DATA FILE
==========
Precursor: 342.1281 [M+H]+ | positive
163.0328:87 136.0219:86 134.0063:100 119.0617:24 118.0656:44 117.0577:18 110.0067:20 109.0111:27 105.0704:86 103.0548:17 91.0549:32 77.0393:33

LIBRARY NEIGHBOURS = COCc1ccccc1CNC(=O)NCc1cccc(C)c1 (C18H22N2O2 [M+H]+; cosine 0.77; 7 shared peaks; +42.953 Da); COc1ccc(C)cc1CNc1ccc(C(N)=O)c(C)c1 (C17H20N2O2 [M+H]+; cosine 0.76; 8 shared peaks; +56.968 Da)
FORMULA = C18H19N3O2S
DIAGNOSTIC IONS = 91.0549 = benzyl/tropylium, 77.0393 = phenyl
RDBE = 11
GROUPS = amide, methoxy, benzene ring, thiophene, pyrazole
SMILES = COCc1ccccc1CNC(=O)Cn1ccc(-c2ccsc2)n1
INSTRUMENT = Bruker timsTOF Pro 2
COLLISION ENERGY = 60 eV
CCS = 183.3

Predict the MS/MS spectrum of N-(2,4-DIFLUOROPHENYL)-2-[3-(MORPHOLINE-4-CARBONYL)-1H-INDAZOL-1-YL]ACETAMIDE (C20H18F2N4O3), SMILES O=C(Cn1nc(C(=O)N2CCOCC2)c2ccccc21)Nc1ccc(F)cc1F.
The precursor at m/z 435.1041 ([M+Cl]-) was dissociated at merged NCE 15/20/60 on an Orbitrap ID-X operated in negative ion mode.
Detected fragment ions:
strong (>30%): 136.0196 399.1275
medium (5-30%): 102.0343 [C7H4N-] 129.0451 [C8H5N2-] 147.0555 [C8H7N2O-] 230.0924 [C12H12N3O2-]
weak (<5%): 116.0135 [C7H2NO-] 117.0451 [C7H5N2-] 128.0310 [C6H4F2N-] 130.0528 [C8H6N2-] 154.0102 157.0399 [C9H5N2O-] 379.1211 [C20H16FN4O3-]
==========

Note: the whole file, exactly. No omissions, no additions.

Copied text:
Precursor: 342.1281 [M+H]+ | positive
163.0328:87 136.0219:86 134.0063:100 119.0617:24 118.0656:44 117.0577:18 110.0067:20 109.0111:27 105.0704:86 103.0548:17 91.0549:32 77.0393:33

LIBRARY NEIGHBOURS = COCc1ccccc1CNC(=O)NCc1cccc(C)c1 (C18H22N2O2 [M+H]+; cosine 0.77; 7 shared peaks; +42.953 Da); COc1ccc(C)cc1CNc1ccc(C(N)=O)c(C)c1 (C17H20N2O2 [M+H]+; cosine 0.76; 8 shared peaks; +56.968 Da)
FORMULA = C18H19N3O2S
DIAGNOSTIC IONS = 91.0549 = benzyl/tropylium, 77.0393 = phenyl
RDBE = 11
GROUPS = amide, methoxy, benzene ring, thiophene, pyrazole
SMILES = COCc1ccccc1CNC(=O)Cn1ccc(-c2ccsc2)n1
INSTRUMENT = Bruker timsTOF Pro 2
COLLISION ENERGY = 60 eV
CCS = 183.3

Predict the MS/MS spectrum of N-(2,4-DIFLUOROPHENYL)-2-[3-(MORPHOLINE-4-CARBONYL)-1H-INDAZOL-1-YL]ACETAMIDE (C20H18F2N4O3), SMILES O=C(Cn1nc(C(=O)N2CCOCC2)c2ccccc21)Nc1ccc(F)cc1F.
The precursor at m/z 435.1041 ([M+Cl]-) was dissociated at merged NCE 15/20/60 on an Orbitrap ID-X operated in negative ion mode.
Detected fragment ions:
strong (>30%): 136.0196 399.1275
medium (5-30%): 102.0343 [C7H4N-] 129.0451 [C8H5N2-] 147.0555 [C8H7N2O-] 230.0924 [C12H12N3O2-]
weak (<5%): 116.0135 [C7H2NO-] 117.0451 [C7H5N2-] 128.0310 [C6H4F2N-] 130.0528 [C8H6N2-] 154.0102 157.0399 [C9H5N2O-] 379.1211 [C20H16FN4O3-]